House and Senate negotiators are close to completion of another year-end omnibus spending bill, this time to the tune of $1.65 trillion, with passage expected before Christmas assuming it gets done this year at all, with reportedly $25 billion left to be negotiated.
Senate Appropriations Committee Chairman Pat Leahy (D-Vt.) issued a Dec. 13 statement on the progress of the legislation, saying, “Today, Vice Chairman Shelby, Chair DeLauro, and I reached a bipartisan, bicameral framework that should allow us to finish an omnibus appropriations bill that can pass the House and Senate and be signed into law by the President. The pain of inflation is real, and it is being felt across the federal government and by American families right now. We cannot delay our work any further, and a two-month continuing resolution does not provide any relief.”
While passage in the House appears all but assured — House Speaker Nancy Pelosi (D-Calif.) won’t be handing the gavel away to current House Minority Leader Kevin McCarthy (R-Calif.) until January — the real question is whether there are either 10 Senate Republicans willing to vote in favor of the legislation or 41 Senate Republicans willing to vote to stop it so that the incoming House GOP majority can get a crack at it.
That is, if there are already 10 Senate Republicans who willing to vote yes for the omnibus, then it won’t much matter what is said against the legislation, barring any defections from the Democratic side of the aisle or from newly minted Arizona Independent Senator Kyrsten Sinema, it’ll be a done deal. The bill will pass without much debate, and President Joe Biden will sign it.
Whereas, if there are 41 Senate Republicans willing to vote no, then it won’t matter if the government is partially shut down over Christmas or if a short-term continuing resolution is passed, because no matter what, on Jan. 3, a new Congress will be sworn in and there will be a Republican House Speaker, whether McCarthy or whoever gets to 218 votes.
The only question is why Republicans — who won the House in 2022 by about 3 million votes — would not just simply wait until January, knowing that the cavalry is on its way.
When the House changed hands to Democrats in 2018 during former President Donald Trump’s Congressional midterm, the 2019 omnibus spending bill was put off until after Democrats got the gavel. Which was remarkable since at that point in time Republicans had the House, the Senate and the White House, and yet because of the Senate filibuster and perhaps a Republican unwillingness to provide substantial funding for Trump’s planned border wall, Democrats were able to run out the clock.
That’s the precedent. Now, fast forward four years, and the tables are turned. Democrats control the House, the Senate and the White House, and are trying to get one last omnibus under one-party rule across the finish line with time working against them.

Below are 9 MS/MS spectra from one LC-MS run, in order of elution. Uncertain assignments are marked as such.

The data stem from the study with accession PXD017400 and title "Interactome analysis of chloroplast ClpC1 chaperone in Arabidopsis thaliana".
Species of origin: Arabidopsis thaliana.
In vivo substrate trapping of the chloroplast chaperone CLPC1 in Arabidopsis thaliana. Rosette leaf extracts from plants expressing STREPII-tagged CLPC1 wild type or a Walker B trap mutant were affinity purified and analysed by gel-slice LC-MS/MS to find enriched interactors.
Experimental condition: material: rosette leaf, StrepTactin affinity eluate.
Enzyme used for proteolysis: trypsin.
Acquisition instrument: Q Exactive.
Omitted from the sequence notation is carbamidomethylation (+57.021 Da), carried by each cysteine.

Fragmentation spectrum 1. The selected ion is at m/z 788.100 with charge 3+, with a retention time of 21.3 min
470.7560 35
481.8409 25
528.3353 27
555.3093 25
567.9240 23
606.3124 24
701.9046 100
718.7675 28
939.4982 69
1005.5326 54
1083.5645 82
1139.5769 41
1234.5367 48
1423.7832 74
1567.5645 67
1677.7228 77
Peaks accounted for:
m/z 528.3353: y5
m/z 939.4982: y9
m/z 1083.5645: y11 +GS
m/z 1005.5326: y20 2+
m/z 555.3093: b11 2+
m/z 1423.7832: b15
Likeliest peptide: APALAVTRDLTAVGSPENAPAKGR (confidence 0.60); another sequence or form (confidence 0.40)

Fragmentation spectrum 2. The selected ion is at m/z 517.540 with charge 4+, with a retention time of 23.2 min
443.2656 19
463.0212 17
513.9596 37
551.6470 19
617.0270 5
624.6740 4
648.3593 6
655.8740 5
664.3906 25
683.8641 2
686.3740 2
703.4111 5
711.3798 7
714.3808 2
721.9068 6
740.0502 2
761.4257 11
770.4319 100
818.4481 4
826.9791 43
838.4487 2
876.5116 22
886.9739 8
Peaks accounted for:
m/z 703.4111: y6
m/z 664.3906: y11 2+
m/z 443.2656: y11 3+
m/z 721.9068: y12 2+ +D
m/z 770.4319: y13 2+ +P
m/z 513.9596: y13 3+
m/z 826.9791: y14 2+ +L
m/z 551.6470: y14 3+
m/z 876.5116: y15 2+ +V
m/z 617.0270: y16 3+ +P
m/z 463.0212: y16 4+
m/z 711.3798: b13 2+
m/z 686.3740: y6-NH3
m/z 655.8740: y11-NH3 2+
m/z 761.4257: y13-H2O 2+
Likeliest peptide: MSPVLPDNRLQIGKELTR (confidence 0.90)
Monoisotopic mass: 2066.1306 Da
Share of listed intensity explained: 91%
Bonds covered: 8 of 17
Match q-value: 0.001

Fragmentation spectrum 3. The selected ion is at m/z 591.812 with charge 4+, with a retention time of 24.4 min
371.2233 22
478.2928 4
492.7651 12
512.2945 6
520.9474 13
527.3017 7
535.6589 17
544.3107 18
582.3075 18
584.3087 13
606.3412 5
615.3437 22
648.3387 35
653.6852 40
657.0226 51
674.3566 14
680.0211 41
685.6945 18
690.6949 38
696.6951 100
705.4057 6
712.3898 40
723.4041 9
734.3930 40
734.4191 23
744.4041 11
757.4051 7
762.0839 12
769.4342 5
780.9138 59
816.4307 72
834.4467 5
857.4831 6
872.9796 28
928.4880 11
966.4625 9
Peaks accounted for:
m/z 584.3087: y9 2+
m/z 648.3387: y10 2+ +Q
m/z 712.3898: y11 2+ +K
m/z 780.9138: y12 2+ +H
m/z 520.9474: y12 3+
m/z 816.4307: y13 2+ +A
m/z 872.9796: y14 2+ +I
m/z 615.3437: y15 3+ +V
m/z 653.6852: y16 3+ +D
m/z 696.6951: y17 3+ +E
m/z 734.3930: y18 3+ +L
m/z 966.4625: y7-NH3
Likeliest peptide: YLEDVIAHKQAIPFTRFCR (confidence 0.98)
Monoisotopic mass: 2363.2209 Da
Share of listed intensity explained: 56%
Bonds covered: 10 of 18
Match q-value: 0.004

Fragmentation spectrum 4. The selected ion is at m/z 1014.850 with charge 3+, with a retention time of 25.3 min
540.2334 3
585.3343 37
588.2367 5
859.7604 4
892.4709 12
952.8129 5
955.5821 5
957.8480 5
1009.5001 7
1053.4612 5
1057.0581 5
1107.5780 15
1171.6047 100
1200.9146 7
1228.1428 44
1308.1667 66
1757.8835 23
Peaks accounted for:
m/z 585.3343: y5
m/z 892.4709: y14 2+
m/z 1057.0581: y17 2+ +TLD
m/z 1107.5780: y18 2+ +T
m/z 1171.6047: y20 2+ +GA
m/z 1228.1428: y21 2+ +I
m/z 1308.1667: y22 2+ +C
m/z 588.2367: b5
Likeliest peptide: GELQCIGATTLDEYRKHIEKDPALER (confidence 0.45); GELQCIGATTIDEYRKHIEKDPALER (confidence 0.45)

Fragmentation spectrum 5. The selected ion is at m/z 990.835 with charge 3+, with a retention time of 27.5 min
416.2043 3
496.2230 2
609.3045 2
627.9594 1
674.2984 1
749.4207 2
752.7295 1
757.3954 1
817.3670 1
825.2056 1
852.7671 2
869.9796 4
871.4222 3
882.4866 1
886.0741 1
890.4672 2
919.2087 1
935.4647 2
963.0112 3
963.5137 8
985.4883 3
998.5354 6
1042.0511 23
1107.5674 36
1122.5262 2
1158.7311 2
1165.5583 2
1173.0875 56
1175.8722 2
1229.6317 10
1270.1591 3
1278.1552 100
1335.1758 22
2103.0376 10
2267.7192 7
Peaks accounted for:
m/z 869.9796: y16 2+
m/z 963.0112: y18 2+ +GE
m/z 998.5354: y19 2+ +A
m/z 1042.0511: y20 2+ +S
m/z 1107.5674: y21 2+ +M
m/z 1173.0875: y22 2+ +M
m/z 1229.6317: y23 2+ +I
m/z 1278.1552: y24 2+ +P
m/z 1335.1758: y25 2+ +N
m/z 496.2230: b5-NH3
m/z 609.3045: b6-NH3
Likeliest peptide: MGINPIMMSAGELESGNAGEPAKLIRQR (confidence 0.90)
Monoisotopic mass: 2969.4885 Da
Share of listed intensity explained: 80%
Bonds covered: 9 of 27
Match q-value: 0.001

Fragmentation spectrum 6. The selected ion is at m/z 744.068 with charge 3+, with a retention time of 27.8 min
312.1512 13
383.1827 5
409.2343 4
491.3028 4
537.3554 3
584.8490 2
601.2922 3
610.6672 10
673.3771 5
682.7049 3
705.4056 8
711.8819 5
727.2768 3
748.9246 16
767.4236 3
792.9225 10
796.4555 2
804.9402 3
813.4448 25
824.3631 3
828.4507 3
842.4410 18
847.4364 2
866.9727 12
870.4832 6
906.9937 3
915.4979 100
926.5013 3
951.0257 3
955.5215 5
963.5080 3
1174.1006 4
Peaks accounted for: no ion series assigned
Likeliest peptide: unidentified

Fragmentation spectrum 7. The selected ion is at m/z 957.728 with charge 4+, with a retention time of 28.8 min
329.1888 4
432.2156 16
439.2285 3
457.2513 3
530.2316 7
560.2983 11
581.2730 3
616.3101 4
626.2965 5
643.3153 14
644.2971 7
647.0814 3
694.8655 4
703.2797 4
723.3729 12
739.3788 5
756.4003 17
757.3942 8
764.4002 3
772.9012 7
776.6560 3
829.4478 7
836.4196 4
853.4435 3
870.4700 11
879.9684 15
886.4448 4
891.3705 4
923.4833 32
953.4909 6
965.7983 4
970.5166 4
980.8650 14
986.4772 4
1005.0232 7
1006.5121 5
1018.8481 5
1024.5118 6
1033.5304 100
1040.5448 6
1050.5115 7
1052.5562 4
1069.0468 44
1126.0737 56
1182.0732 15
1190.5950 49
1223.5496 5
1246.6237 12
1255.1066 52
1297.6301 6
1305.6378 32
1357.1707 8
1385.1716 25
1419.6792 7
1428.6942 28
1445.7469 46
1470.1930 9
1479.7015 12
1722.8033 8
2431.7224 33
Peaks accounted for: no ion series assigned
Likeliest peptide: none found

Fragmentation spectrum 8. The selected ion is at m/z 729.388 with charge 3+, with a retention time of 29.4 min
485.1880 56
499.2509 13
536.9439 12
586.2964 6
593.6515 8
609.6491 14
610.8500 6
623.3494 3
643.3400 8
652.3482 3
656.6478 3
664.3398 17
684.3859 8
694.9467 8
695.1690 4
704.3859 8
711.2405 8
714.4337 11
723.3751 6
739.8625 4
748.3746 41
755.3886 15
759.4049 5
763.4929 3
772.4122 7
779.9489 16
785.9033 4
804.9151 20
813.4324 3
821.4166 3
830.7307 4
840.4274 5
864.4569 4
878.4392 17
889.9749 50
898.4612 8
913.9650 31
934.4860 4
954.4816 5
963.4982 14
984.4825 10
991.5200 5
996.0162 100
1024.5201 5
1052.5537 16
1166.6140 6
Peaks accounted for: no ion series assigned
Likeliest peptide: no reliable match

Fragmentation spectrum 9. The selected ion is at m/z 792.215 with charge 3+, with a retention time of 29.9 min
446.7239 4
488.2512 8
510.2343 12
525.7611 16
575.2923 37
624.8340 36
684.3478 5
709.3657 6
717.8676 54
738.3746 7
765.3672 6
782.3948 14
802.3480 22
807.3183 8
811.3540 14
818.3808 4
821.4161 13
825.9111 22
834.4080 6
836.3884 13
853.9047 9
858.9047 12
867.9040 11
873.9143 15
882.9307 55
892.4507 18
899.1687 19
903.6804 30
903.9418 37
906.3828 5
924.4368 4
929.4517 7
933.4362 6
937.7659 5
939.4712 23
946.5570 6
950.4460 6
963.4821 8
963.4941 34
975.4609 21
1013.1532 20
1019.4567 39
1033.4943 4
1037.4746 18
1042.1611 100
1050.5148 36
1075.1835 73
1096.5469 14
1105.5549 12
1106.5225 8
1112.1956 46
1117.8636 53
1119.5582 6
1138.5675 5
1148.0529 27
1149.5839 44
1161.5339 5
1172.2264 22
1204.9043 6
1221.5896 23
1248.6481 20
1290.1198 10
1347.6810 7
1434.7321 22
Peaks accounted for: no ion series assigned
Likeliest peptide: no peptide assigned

Outgoing House Speaker Pelosi has vowed to pass a year-long continuing resolution rather than let House Republicans get their hands on it and work on the legislation at all. “Our strong preference is to have a bipartisan omnibus bill,” Pelosi said earlier this month. “We still see a pathway to achieving that. However, if we don’t have it, we may be forced to put forward a year-long CR. This is a last resort.”
And yet, the push on the Senate side is to ensure those pesky House Republicans don’t get a say, effectively disenfranchising more than 54 million Americans who voted for a GOP majority in the House.
As for Senate Minority Leader Mitch McConnell (R-Ky.), he’d rather have a year-long omnibus or else do a short-term continuing resolution. In a Dec. 14 floor speech McConnell outlined the Senate Republican position: “Our side has made it clear that the Senate has until December 22nd to complete either a full-year funding bill or a short-term C.R. into early next year. That is the deadline, and those are the two options.”
Or, Senate Republicans can just wait two weeks and work with the incoming House Republican majority to make the legislation better from their perspective. This is actually an opportunity to use the stalemate to force concessions on Democrats, but instead, if the omnibus offered by Senate Appropriations is “good enough” McConnell wants Republicans to institutionalize the Biden legislative agenda for one more year.
In 2019, then-incoming House Speaker Pelosi’s first order of business was passing the omnibus bill a Republican-controlled Congress could not pass in 2018 because it did not want to and Democrats had zero incentive to support it. Today, the roles are reversed and despite having no visible incentive to support the Democratic-controlled Congress’ omnibus bill, Republican leaders like McConnell are still anxious to do exactly that. Why?
Robert Romano is the Vice President of Public Policy at Americans for Limited Government.
This post, $1.65 trillion omnibus agreed to by House and Senate leadership, but why wouldn’t Republicans just wait two weeks for the GOP House to address it?, was originally published on The Daily Torch and is republished here with permission. Please support their efforts.